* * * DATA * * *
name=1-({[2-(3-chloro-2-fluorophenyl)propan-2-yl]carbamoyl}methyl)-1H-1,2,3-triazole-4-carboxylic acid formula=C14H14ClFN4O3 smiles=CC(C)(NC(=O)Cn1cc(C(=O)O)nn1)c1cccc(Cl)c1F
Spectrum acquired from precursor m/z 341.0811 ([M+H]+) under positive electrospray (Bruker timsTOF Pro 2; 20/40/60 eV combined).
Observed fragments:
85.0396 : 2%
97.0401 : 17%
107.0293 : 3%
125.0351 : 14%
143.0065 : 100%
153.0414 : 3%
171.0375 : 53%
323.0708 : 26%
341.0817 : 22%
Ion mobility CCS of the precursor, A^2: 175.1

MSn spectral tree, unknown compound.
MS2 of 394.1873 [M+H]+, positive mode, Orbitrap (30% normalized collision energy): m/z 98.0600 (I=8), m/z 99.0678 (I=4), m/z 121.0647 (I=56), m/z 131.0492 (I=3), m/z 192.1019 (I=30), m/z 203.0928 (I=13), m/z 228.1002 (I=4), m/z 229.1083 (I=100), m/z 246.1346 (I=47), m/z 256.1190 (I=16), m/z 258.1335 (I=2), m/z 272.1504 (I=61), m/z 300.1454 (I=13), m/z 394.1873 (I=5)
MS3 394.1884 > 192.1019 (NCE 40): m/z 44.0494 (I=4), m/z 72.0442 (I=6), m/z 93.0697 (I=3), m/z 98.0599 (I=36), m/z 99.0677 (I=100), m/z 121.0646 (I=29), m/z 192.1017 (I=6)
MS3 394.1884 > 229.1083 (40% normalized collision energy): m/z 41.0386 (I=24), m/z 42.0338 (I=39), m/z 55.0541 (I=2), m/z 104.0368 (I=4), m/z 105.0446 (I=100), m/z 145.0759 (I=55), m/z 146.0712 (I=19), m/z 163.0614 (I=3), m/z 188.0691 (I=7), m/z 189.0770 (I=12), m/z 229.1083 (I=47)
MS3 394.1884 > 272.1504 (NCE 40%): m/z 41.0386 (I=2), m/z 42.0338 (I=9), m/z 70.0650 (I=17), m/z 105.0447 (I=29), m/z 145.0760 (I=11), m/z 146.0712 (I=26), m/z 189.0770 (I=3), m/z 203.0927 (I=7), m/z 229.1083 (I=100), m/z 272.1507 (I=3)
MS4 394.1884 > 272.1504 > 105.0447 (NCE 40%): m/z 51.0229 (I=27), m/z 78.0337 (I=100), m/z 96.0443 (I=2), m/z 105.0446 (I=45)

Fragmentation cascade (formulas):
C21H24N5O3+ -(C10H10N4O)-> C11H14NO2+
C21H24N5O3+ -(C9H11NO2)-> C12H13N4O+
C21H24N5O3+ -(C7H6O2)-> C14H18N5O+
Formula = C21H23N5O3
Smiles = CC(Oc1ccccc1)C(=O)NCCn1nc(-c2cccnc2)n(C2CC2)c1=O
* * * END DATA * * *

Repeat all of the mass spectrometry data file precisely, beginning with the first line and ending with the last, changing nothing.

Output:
name=1-({[2-(3-chloro-2-fluorophenyl)propan-2-yl]carbamoyl}methyl)-1H-1,2,3-triazole-4-carboxylic acid formula=C14H14ClFN4O3 smiles=CC(C)(NC(=O)Cn1cc(C(=O)O)nn1)c1cccc(Cl)c1F
Spectrum acquired from precursor m/z 341.0811 ([M+H]+) under positive electrospray (Bruker timsTOF Pro 2; 20/40/60 eV combined).
Observed fragments:
85.0396 : 2%
97.0401 : 17%
107.0293 : 3%
125.0351 : 14%
143.0065 : 100%
153.0414 : 3%
171.0375 : 53%
323.0708 : 26%
341.0817 : 22%
Ion mobility CCS of the precursor, A^2: 175.1

MSn spectral tree, unknown compound.
MS2 of 394.1873 [M+H]+, positive mode, Orbitrap (30% normalized collision energy): m/z 98.0600 (I=8), m/z 99.0678 (I=4), m/z 121.0647 (I=56), m/z 131.0492 (I=3), m/z 192.1019 (I=30), m/z 203.0928 (I=13), m/z 228.1002 (I=4), m/z 229.1083 (I=100), m/z 246.1346 (I=47), m/z 256.1190 (I=16), m/z 258.1335 (I=2), m/z 272.1504 (I=61), m/z 300.1454 (I=13), m/z 394.1873 (I=5)
MS3 394.1884 > 192.1019 (NCE 40): m/z 44.0494 (I=4), m/z 72.0442 (I=6), m/z 93.0697 (I=3), m/z 98.0599 (I=36), m/z 99.0677 (I=100), m/z 121.0646 (I=29), m/z 192.1017 (I=6)
MS3 394.1884 > 229.1083 (40% normalized collision energy): m/z 41.0386 (I=24), m/z 42.0338 (I=39), m/z 55.0541 (I=2), m/z 104.0368 (I=4), m/z 105.0446 (I=100), m/z 145.0759 (I=55), m/z 146.0712 (I=19), m/z 163.0614 (I=3), m/z 188.0691 (I=7), m/z 189.0770 (I=12), m/z 229.1083 (I=47)
MS3 394.1884 > 272.1504 (NCE 40%): m/z 41.0386 (I=2), m/z 42.0338 (I=9), m/z 70.0650 (I=17), m/z 105.0447 (I=29), m/z 145.0760 (I=11), m/z 146.0712 (I=26), m/z 189.0770 (I=3), m/z 203.0927 (I=7), m/z 229.1083 (I=100), m/z 272.1507 (I=3)
MS4 394.1884 > 272.1504 > 105.0447 (NCE 40%): m/z 51.0229 (I=27), m/z 78.0337 (I=100), m/z 96.0443 (I=2), m/z 105.0446 (I=45)

Fragmentation cascade (formulas):
C21H24N5O3+ -(C10H10N4O)-> C11H14NO2+
C21H24N5O3+ -(C9H11NO2)-> C12H13N4O+
C21H24N5O3+ -(C7H6O2)-> C14H18N5O+
Formula = C21H23N5O3
Smiles = CC(Oc1ccccc1)C(=O)NCCn1nc(-c2cccnc2)n(C2CC2)c1=O